Additionally, there is a genuine slippery-slope danger involved with reproductive cloning. If it becomes possible to bring a cloned human to birth, it would almost certainly be possible for future parents to go to clinics (whether illicit or not) and select the gender and genetic traits they would like their children to have. Thus, having children would become more of a matter of manufacture than procreation.

Another reason to ban or at least delay cloning research is that it is enormously ethically questionable. There is no reason to make and destroy embryos for therapeutic research when adult stem cells are in ready supply, and actually yield results. At this point, the only reason I could see to use embryonic stem cells is that there is money to be made in manufacturing them.

However, the most important reason to ban human cloning research is that it’s a matter of prudence. In spite of repeated assertions by proponents of stem cell research and human cloning that an embryo is not a human life, the truth is that nobody knows for certain whether it is or not.

How can we know at what point human life begins? Opinions on the matter vary widely. The most conservative position is that the life of a human being begins at conception; for example, the Catholic Church, probably the most conservative organization in matters of human life, holds this position. The Catechism of the Catholic Church states that “Because it should be treated as a person from conception, the embryo must be defended in its integrity, cared for, and healed like every other human being” (558). Great Britain defines the beginning of human life as the point at which a blastocyst

(an embryo further along in development) implants in the uterine wall (Fischbach 1369). Others argue that life begins at birth.

But no matter the variety of opinions, the fact remains that we simply don’t know. We don’t know if an embryo equipped with a mouth and our language would speak to us. However one defines human life, we ultimately do not know if that life is present in an embryo. It may be that we will never know.

This uncertainty leads to the question of prudence. Since we don’t know whether the embryo is a human life, there are two alternatives. The first is that it is not, and what we do to it is of no moral consequence. The second is that it is human life, which would make every blastocyst destroyed for its stem cells, every accident of cloning, and every embryo terminated in any way an atrocity akin to Nazi research on beings they considered not to be equal human life.

As such, until the matter can be decided, it would be entirely imprudent to rush forward with research into therapeutic or reproductive human cloning. If we commit to cloning and an embryo is human life, we are guilty of reckless endangerment of human life in reproductive cloning, and manufacturing humans to kill for therapeutic research. If we ban cloning and an embryo is not human life, we will have lost only a shadowy promise of potential insistently put forward by its proponents. We may gain innumerable benefits from pursuing morally acceptable research that has already allowed the paralyzed to walk.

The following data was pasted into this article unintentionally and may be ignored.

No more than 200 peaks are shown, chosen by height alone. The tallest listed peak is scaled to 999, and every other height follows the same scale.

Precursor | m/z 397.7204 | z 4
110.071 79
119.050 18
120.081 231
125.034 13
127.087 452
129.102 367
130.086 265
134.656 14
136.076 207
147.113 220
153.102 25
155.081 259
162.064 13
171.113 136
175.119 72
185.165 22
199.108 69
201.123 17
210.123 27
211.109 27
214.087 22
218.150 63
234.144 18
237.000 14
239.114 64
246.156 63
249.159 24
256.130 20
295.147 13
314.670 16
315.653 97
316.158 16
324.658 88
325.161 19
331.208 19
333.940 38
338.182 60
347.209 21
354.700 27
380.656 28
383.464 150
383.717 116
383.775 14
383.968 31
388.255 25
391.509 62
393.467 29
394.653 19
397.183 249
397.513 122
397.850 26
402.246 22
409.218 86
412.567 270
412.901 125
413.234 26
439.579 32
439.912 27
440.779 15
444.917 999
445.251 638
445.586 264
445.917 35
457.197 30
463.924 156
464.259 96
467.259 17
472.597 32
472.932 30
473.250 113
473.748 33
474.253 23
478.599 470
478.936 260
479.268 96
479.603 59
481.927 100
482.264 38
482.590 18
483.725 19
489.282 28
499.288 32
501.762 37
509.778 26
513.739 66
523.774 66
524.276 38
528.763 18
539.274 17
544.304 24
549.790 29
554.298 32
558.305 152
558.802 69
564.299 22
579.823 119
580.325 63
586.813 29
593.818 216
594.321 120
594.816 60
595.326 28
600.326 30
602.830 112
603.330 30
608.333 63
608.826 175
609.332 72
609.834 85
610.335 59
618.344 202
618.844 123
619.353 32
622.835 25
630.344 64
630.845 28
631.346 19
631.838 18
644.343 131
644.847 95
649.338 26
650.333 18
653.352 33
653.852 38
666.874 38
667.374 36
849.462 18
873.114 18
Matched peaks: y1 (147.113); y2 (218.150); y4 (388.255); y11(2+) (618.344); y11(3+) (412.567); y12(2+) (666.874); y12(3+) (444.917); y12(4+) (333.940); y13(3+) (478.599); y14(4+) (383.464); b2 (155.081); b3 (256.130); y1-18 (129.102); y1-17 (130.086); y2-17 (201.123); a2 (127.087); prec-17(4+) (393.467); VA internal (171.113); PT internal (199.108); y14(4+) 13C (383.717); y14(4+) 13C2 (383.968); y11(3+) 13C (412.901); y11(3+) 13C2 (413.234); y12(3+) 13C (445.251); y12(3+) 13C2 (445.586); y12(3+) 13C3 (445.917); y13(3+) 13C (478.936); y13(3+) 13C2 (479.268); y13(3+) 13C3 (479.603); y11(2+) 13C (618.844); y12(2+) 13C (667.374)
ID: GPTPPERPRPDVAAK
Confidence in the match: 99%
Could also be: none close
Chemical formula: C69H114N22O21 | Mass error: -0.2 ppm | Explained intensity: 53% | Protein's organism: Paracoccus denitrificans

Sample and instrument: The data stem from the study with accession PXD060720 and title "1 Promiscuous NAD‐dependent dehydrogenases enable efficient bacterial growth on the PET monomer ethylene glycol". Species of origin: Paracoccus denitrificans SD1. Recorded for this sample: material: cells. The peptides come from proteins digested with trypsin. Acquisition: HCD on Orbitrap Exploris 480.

The issue of human cloning is a complicated one. By itself, this is no problem; humanity can handle complicated issues. However, the issue is also a young one. President Clinton was the first American president to have to deal with human cloning, in 1996 (Fischbach 1367). Much is at stake, and in order to proceed, I believe we must be aware of exactly what we’re doing. We are not. Too much uncertainty exists to make human cloning safe and tolerable: uncertainty of whether reproductive cloning could indeed be fruitful, and whether it would lead to genetic selection in children; uncertainty whether therapeutic research will even yield results, and whether it would do so at the cost of human life. Therefore I believe we must approach the matter cautiously, and avoid rushing in irresponsibly. The cost of a wrong decision, especially one made with undue haste, would be worse than any atrocity in human history.

Works Cited

Agence France-Presse. “Paralyzed woman walks again after stem cell therapy.” ChannelNewsAsia. 28 Nov. 2004. 29 Nov. 2004.

Arieff, Irwin. “U.S.-led push for cloning ban crumbles.” Reuters. 20 Nov. 2004. 28 Nov. 2004.

Associated Press. “Permission sought for stem cell cloning.” CNN.com. 13 Oct. 2004. Cable News Network. 28 Nov. 2004.

Fischbach, Gerald D. and Ruth L. Fischbach. “Stem cells: science, policy, and ethics.” Journal of Clinical Investigation 114.10 (2004): 1364-1371.

Libreria Editrice Vaticana. Catechism of the Catholic Church. Washington: United States Conference of Catholic Bishops Publishing, 2000.

Oransky, Ivan. “Christopher Reeve.” The Lancet 364.9447 (2004): 1750.

Peters, Ted. Playing God. New York: Routledge, 2003.

President’s Council on Bioethics. Human Cloning and Human Dignity – The Report of the President’s Council on Bioethics. New York: PublicAffairs, 2002.

Reproductive BioMedicine Online. “First licence for therapeutic cloning issued in UK.” Reproductive BioMedicine Online 9.4 (2004): 371.

Shuster, Evelyne. “Human Cloning: Category, Dignity, and the Role of Bioethics.” BioEthics 17.5-6 (2003): 517-527.